Mariana Cook’s book, “Faces of Science,” portrays 77 scientists who have made many of the most important discoveries of our time. Each photograph is accompanied by a personal essay written by the scientists. The portraits in this online series are accompanied by excerpts from those essays. For more information, please visit Mariana Cook’s website: www.cookstudio.com.
Though recollections of my youth have been blurred by the passage of time, I remember well the first day of my fourth-grade class in Columbus, Ohio. Our teacher (Ms. Tinapple, as I recall) asked each of us to report to the class what we “wanted to be” when we “got big.” The girls’ goals—to be teachers, secretaries, or nurses—all focused on helping others. Some of the boys wanted to be basketball or football stars. When it came to my turn, I announced without the slightest hesitation, “ I want to be a professor.” (As I think back, it strikes me as interesting that I chose “professor” rather than “scientist”—probably because it seemed impossibly bold for me to follow in my father’s footsteps and become a “real scientist.”)
I studied agriculture in college, at a time when it was not a popular subject for a girl, earned a doctorate at Michigan State, and have had a satisfying career in plant science. Some years ago, I was fortunate to become interested in the Sacred Lotus (variety China antique), the showy water plant that in Buddhism symbolizes purity, emerging from the mud to rise high about the water. Used by Chinese doctors for over 4.000 years, lotus seeds and stems are also delicious, fresh or cooked.
I began my work with seven seeds from an ancient lake, now dried, in Liaoning Province, northeastern China. After storing them for 10 years in my lab, I tested their germination. The oldest that sprouted dated from 1,300 years ago (as shown by 14C radiocarbon). Remarkably, this still is the oldest living seed in the world. To sprout, it had to repair hundreds of years of stress. Understanding this repair could provide insight into the aging process in all biology, including our own.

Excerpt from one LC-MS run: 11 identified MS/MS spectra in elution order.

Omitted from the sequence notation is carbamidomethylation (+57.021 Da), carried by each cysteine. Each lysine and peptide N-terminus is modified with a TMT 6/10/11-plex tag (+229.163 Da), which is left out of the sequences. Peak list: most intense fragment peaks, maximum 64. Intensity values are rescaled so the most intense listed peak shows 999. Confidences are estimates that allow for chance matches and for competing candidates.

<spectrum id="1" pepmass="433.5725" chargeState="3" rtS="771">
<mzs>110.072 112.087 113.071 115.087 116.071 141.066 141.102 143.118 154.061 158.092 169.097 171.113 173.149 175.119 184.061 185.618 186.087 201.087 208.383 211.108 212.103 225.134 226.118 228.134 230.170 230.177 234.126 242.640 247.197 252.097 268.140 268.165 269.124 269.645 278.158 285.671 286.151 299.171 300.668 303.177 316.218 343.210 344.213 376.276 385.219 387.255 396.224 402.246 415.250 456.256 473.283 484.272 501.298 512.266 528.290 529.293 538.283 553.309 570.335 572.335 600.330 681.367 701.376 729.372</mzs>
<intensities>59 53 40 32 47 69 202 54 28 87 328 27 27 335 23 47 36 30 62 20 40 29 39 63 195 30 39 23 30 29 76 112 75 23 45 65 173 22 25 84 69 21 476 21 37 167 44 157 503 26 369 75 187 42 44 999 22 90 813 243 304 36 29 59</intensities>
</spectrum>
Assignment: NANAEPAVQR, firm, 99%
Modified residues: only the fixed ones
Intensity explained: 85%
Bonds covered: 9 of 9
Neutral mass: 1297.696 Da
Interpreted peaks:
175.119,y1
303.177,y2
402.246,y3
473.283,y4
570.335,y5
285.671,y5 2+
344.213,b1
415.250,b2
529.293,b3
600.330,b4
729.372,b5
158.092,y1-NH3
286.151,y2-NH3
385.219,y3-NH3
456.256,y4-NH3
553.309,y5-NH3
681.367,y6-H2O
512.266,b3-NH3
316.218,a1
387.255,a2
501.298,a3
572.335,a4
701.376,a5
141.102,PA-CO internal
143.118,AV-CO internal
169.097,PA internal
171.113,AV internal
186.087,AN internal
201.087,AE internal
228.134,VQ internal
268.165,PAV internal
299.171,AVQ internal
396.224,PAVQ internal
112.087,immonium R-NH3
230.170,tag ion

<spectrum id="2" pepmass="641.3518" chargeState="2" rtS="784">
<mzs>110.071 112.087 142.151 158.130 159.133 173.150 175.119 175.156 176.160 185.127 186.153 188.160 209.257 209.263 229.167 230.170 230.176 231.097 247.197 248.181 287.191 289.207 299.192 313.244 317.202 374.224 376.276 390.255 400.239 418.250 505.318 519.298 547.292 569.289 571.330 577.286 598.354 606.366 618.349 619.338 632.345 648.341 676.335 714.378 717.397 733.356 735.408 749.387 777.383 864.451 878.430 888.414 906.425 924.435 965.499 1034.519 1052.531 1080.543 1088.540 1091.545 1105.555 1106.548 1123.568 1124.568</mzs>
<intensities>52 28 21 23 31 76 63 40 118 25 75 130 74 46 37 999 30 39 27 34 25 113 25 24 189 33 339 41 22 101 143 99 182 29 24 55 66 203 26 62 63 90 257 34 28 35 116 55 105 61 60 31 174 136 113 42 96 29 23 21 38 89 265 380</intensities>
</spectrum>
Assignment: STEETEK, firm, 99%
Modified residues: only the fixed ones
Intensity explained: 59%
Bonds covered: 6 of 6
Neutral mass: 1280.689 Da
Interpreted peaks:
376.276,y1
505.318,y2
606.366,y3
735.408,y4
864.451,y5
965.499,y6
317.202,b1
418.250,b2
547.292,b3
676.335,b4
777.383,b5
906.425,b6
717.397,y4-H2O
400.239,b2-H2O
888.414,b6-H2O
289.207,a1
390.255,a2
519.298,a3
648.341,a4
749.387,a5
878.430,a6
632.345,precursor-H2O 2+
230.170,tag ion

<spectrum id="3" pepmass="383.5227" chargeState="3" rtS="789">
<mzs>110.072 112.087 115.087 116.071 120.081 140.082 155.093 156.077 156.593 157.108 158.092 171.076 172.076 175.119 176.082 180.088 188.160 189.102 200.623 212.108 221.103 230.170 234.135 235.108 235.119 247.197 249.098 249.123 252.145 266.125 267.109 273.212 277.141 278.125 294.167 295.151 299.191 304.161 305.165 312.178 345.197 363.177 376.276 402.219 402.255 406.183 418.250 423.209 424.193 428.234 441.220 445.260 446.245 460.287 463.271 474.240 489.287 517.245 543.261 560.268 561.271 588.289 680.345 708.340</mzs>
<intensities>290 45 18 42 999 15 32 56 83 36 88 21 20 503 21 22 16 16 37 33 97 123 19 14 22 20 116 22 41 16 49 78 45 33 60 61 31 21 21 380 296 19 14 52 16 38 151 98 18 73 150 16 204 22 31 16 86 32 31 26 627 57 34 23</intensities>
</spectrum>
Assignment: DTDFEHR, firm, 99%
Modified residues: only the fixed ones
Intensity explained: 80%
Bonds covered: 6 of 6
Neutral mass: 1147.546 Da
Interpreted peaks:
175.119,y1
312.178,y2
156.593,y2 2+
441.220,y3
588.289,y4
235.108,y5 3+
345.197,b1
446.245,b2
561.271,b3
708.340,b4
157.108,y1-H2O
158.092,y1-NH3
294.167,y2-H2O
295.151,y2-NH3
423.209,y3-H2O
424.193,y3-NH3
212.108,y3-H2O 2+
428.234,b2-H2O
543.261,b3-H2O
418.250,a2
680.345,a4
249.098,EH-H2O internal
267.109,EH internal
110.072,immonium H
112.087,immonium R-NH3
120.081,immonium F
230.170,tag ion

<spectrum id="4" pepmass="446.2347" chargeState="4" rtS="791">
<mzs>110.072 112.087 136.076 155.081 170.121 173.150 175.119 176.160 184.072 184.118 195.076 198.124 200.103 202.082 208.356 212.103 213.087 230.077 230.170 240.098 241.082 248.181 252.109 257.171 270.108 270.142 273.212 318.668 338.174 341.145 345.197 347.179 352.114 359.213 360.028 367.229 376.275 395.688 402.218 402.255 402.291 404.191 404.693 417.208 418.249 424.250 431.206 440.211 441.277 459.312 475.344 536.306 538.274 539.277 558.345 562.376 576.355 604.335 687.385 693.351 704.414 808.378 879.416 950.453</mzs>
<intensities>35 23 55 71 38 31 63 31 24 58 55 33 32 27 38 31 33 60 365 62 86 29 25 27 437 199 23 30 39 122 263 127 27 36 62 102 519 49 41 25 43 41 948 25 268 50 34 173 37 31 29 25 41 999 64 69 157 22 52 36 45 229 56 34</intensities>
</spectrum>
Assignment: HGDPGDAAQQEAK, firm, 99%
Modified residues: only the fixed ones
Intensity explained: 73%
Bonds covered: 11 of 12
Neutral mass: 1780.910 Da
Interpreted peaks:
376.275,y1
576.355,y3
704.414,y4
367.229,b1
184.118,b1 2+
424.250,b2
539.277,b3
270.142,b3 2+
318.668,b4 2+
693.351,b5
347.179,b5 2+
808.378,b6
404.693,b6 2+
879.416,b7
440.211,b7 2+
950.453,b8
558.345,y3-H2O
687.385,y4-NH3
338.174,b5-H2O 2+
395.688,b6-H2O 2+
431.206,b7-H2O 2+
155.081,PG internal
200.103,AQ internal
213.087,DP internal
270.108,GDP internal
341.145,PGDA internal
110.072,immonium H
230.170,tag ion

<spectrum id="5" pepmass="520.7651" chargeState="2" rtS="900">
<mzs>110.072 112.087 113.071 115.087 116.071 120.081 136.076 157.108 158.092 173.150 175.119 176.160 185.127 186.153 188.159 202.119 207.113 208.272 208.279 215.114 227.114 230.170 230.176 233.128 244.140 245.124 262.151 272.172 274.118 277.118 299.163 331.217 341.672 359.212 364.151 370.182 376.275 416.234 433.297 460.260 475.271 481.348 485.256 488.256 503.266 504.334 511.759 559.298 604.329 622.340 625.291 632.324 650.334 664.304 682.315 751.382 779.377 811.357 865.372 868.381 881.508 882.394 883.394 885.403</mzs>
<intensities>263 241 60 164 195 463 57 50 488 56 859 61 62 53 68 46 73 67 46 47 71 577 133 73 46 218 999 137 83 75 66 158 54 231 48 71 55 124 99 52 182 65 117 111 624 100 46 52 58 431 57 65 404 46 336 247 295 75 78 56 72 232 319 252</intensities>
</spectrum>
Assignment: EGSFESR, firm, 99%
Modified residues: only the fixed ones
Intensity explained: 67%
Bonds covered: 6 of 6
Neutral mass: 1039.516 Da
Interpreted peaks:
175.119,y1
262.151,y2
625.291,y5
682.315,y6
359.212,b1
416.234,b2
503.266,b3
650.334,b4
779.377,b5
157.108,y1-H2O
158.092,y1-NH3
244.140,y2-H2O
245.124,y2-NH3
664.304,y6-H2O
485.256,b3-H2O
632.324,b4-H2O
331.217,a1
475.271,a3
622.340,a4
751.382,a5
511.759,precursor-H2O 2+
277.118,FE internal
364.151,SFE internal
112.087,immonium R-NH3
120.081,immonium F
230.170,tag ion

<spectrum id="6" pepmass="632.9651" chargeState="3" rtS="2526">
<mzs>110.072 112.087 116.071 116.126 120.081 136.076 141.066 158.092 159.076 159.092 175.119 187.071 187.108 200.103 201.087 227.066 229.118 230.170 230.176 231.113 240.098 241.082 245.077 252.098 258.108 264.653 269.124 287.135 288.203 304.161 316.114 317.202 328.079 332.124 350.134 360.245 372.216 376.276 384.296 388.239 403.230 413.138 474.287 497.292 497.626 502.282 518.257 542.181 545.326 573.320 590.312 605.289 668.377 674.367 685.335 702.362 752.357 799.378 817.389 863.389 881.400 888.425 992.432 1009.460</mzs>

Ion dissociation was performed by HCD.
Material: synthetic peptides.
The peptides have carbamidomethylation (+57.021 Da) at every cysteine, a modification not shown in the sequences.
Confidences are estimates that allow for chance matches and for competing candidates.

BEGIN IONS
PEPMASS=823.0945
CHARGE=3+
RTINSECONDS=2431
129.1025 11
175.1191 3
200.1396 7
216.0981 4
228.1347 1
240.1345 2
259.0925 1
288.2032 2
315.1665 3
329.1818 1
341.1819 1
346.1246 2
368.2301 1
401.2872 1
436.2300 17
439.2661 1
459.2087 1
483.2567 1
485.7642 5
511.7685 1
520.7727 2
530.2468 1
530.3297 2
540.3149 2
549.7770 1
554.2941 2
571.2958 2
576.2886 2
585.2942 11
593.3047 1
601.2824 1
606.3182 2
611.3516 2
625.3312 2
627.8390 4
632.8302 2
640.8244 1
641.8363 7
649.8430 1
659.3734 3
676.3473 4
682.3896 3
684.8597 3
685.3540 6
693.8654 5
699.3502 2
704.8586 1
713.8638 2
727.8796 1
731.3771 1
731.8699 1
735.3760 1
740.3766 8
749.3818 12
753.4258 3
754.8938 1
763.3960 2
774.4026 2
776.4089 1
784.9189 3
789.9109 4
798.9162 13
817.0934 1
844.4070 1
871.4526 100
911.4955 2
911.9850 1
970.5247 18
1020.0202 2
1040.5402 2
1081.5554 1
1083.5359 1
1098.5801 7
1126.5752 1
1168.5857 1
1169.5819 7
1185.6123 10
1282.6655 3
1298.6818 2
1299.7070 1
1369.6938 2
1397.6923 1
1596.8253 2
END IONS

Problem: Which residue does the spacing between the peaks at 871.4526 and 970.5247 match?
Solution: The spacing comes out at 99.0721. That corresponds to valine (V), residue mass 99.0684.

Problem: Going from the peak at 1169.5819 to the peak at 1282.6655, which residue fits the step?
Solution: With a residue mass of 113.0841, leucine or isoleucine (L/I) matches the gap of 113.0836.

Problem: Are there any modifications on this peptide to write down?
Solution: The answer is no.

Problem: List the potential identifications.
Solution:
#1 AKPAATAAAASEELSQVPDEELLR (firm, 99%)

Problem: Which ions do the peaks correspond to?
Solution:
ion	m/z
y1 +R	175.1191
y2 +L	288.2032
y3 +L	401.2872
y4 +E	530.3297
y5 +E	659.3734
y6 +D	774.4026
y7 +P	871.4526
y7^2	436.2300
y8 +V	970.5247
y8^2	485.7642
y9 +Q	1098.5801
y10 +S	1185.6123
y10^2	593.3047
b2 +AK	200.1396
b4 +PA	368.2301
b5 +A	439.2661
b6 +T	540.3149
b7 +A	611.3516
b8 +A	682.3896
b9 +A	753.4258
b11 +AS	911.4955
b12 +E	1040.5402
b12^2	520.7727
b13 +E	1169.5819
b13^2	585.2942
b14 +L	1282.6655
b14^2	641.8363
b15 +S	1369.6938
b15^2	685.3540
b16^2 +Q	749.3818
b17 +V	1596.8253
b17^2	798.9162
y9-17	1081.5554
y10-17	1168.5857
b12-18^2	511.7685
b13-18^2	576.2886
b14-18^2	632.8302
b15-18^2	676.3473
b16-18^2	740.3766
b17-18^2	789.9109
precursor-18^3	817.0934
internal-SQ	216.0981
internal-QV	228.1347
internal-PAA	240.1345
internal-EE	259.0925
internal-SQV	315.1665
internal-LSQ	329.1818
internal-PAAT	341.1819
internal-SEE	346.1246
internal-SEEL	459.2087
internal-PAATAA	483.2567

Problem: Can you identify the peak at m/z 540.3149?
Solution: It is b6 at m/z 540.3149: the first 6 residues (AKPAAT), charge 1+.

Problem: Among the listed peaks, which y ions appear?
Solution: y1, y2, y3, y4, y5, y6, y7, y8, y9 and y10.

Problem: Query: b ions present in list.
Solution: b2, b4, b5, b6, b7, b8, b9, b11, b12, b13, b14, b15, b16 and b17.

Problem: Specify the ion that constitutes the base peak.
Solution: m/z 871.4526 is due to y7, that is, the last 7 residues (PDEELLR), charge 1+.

How does a lotus seed maintain its unsurpassed longevity? Its greatest asset is an outer coat, impervious to air and water. Lotus seeds can be soaked in water for a year or more, sprouting only if their coats are cracked. The coats also contain chemicals that prevent bacterial and fungal invasion. Unlike known proteins in embryos of other plants, 60 percent of those in lotus embryos are heat hardy, even above the boiling point of water. These proteins, and other biochemicals, seem to play important roles in repairing age-caused damage.
In 2002 a Paris TV documentary invited my husband and me to film an hour long episode on Lotus, Des Graines d’Eternite. In far northeastern China, we visited a lake planted with China antique, offspring of the ancient seeds, where alluring lotus blooms again adorn the landscape as they did a thousand years ago.